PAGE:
The Cotacachi-Cuicocha Volcanic Complex has had a variety of effusive and explosive eruptive styles over its lifetime including lava flows, dome extrusion, flank collapses and debris avalanches, and at least one Plinian eruption. The Cuicocha volcano is currently emitting diffuse volcanic gasses and has an active hydrothermal system under the caldera.
Cotacachi is a dormant stratovolcano with three satellite domes on its flanks. These domes are named Loma Negra, Peribuela and Muyurcu. There are the remnants of the pre-Cuicocha caldera dome, the Cuicocha caldera itself, and four intra-caldera domes that have formed the islands of Teodoro Wolf and Yerovi in the lake.
Over its lifetime, Cotacachi suffered two large debris avalanches. Two central volcanic edifices were built during its lifetime. Cotacachi i was built 162,000 – 108,000 years before present (BP). It is constructed on a base of basaltic – andesitic lava flows. Andesitic lava flows and autobreccias were emplaced on the base. Some of these extended 18 km from the stratovolcano. These were strongly eroded by glaciation. There is a debris avalanche on NW flank of the volcano. It appears to have occurred at the end of the Cotacachi I construction.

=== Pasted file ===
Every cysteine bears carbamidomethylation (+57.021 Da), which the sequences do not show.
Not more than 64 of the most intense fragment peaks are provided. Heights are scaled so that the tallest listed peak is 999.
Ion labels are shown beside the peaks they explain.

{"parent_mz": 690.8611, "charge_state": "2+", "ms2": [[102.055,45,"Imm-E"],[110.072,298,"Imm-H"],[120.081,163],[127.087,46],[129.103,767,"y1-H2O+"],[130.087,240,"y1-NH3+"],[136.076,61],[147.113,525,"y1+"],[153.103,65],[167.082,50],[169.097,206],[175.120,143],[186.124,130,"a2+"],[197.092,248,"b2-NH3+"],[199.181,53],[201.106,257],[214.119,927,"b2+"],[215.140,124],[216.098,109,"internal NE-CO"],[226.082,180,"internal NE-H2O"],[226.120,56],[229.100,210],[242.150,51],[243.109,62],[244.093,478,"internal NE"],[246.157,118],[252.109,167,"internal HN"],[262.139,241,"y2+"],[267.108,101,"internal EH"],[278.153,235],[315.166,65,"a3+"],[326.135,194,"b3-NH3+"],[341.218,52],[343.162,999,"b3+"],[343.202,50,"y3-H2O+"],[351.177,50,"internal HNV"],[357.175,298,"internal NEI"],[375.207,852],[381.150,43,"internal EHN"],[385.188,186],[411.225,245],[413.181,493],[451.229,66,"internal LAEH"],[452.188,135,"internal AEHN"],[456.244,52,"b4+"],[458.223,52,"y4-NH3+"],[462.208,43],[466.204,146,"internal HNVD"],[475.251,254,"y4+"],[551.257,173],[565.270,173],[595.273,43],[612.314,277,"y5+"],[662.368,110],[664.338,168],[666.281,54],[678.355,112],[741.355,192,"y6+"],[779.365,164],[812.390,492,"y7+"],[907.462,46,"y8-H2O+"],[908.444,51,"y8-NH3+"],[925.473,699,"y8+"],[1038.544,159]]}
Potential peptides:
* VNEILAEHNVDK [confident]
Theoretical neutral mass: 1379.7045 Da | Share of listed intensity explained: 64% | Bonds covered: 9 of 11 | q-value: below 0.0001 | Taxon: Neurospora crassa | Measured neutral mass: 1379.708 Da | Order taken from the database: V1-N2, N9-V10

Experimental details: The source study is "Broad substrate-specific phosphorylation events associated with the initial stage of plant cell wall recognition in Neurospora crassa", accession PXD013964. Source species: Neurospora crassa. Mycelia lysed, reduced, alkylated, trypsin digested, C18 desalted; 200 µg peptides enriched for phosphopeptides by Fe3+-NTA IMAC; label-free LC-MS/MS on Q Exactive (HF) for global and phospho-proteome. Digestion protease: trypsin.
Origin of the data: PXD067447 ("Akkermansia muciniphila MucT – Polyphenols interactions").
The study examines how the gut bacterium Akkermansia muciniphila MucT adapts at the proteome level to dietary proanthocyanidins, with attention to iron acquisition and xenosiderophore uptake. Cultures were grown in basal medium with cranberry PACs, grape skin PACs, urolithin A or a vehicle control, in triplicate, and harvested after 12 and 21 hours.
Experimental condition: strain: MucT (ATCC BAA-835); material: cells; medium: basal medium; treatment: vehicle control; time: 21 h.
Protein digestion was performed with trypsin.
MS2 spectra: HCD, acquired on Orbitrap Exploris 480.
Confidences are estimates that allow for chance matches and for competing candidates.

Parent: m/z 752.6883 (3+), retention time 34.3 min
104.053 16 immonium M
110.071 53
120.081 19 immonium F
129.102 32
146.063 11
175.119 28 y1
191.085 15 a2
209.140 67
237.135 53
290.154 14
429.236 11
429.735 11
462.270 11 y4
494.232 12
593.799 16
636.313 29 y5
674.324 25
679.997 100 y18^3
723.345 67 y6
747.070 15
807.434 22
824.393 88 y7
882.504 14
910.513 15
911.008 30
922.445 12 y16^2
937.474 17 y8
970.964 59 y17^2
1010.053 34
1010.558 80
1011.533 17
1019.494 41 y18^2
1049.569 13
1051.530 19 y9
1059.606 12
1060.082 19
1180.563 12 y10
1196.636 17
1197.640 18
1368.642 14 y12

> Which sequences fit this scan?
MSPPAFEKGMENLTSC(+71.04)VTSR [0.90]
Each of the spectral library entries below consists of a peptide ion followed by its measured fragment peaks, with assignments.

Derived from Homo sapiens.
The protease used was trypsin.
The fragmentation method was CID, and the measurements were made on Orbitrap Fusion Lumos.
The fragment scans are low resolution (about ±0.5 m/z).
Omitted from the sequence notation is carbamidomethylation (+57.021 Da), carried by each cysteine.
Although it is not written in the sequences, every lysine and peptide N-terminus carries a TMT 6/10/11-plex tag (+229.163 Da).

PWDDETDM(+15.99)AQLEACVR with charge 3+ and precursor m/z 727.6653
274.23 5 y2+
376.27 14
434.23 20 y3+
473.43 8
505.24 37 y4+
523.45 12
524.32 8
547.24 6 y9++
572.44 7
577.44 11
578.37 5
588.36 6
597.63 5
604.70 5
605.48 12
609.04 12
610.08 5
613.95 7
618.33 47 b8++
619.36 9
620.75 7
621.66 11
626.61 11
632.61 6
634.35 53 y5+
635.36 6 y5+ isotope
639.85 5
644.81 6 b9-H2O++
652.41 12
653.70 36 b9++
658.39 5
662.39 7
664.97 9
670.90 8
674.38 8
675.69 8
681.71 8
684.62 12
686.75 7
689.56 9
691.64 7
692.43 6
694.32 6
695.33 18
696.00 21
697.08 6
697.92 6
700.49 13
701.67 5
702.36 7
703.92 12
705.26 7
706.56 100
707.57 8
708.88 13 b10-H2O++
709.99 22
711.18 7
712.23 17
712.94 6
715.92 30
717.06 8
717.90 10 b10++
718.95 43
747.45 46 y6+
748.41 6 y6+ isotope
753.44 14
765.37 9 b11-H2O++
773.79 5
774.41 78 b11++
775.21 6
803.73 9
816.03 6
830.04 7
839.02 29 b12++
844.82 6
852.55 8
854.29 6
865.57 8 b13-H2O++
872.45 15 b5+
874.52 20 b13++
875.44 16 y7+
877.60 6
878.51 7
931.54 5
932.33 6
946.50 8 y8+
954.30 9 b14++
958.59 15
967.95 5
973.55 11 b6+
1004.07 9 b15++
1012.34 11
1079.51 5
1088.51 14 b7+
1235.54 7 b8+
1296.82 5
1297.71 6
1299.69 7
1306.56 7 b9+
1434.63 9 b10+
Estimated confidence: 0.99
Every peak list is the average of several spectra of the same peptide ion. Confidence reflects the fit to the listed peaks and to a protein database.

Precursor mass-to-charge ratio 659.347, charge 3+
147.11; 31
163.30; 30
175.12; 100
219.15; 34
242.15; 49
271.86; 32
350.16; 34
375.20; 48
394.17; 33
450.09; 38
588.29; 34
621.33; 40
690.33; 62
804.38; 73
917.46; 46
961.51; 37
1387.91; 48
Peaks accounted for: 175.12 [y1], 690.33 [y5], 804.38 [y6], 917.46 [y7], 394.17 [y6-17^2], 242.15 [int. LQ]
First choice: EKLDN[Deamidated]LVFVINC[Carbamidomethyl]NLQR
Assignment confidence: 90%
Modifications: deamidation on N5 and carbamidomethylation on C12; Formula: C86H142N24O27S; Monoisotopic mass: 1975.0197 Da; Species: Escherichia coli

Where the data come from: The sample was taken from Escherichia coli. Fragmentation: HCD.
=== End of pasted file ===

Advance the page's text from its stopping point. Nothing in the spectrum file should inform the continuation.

Cotacachi II was constructed next. It is mainly andesitic lava flows on its southern flank. This was followed by small dacitic lava domes and dikes. During its construction, a debris avalanche took place on its NE flank destroying part of the edifice. This is a quite active region, with the Cotacachi II debris avalanche emplaced on top of a debris avalanche from neighboring Cachimbiro and below one from neighboring Imbabura. This debris avalanche took place between 102,000 – 65,000 years BP.